-the good" who would lead.
PERHAPS SOME of those who The average man, the great per-
have seen the new LS&A cata- centage-he will fight. And the
logue have noticed that behind the "good" will become our gods.
announcement of the non-depart- Thsweaetlifote
mental program, "Honors in Lib- This, we are told, Is for the
eral Arts," there is bracketed the good of America.
words, "Omitted in 1951-52." Change a word of that and you
The indefinite suspension of have the totalitarian philosophy
The ndefnitesuspnsio ofall over again. Stalin said it. Hit-
this honors program is indicative er said it. "This is for the good of
of the University's lack of a con- the state.T
sistently forniulated perspective A s the state
of the ends and means of liberal And so the state which is Am-
education. It is a yielding to the erica will be preserved while the
distinctly American over-evalua- Idea of democracy we will be told
tionof seciaizatonat some future date, which was
tion of specialization, only a useful tool during an earlier
und e honors prgra o f r e t her period of history, is discarded.
two years of non-departmental Yet, who among us will select
study in a small tutorial group. the elite? Will a private business
The purpose was to enrich the stu- istering tests" devisece a system?
dent's philosophy by a systematic Will some Harvardian of the East
study of the Western liberal tra- or West select our future leaders?
dition, from Homer and the Bible Perhaps, with the proper advice
to Einstein and John Dewey. The from Mr. Huxley we can devise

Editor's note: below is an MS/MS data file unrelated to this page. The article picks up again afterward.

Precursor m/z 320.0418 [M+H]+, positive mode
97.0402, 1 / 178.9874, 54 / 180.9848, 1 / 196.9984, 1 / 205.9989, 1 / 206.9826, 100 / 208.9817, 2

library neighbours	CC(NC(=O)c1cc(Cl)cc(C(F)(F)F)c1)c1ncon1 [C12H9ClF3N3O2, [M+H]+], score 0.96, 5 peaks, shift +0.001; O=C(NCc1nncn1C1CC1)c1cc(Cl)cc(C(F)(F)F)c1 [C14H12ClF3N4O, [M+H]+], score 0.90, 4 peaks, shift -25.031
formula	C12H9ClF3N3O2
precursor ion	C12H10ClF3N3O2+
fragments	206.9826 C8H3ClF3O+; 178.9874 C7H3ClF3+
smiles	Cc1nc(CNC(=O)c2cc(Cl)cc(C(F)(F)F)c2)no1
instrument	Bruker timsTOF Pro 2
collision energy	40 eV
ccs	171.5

study was focused around the at- them in test tubes.
tempt to give this intellectual But never fear. Here at Michi-
heritage ethical and political im- Btnvrfa.Hr tMci
port for the present day.i I gan the Elite lives. Only the lower
If education can be effective in third or half or three quarters or
saving our culture from its present ninety per cent will have to suf-
disintegration (both intellectual fer military service so that we
and social, national and interna- can continue to study
tional), it must primarily be de- What?
signed to give us an awareness of A revolutionary mood can be
what, after all, is worth saving pe nminoriongthatincom-
In the whole University, the hon- -Don McNeil
ors program was the only compre-
hensive approach to this great
This program could perhaps
well be criticized on the grounds ++ +' i
that tradition and ideals are in 1Ufl l
themselves blind, that more at-
tention should be given to the
hard facts of the present, which,
unknown, will inevitably frustrate:
the social idealist. While admitting
this shortcoming (which seems to
be a limitation more imposed by it
time than by intent), it is cer- {
tainly a lesser danger than the to- ; ., ia
day more common study of facts ,.
and techniques for their own sake .4
-a practice which, if not itself Sixty-First Year
vicious, has consequences con- byxstudentYeof
trary to the goals of liberal edu- Edited and managed b students of
trar t he the University of Michigan under the
cation. authority of the Board in Control of
The "Honors in Liberal Arts" Student Publications.
program was supposedly dropped
because of the cut in the Univer- Editorial Staff
sity's budget. But it is rather par- Jim Brown ... ........Managing Editor
adoxical that a college ostensibly Paul Brentlinger ...........City Editor
devoted to liberal arts should eco- Roma Lipsky .........Editorial Director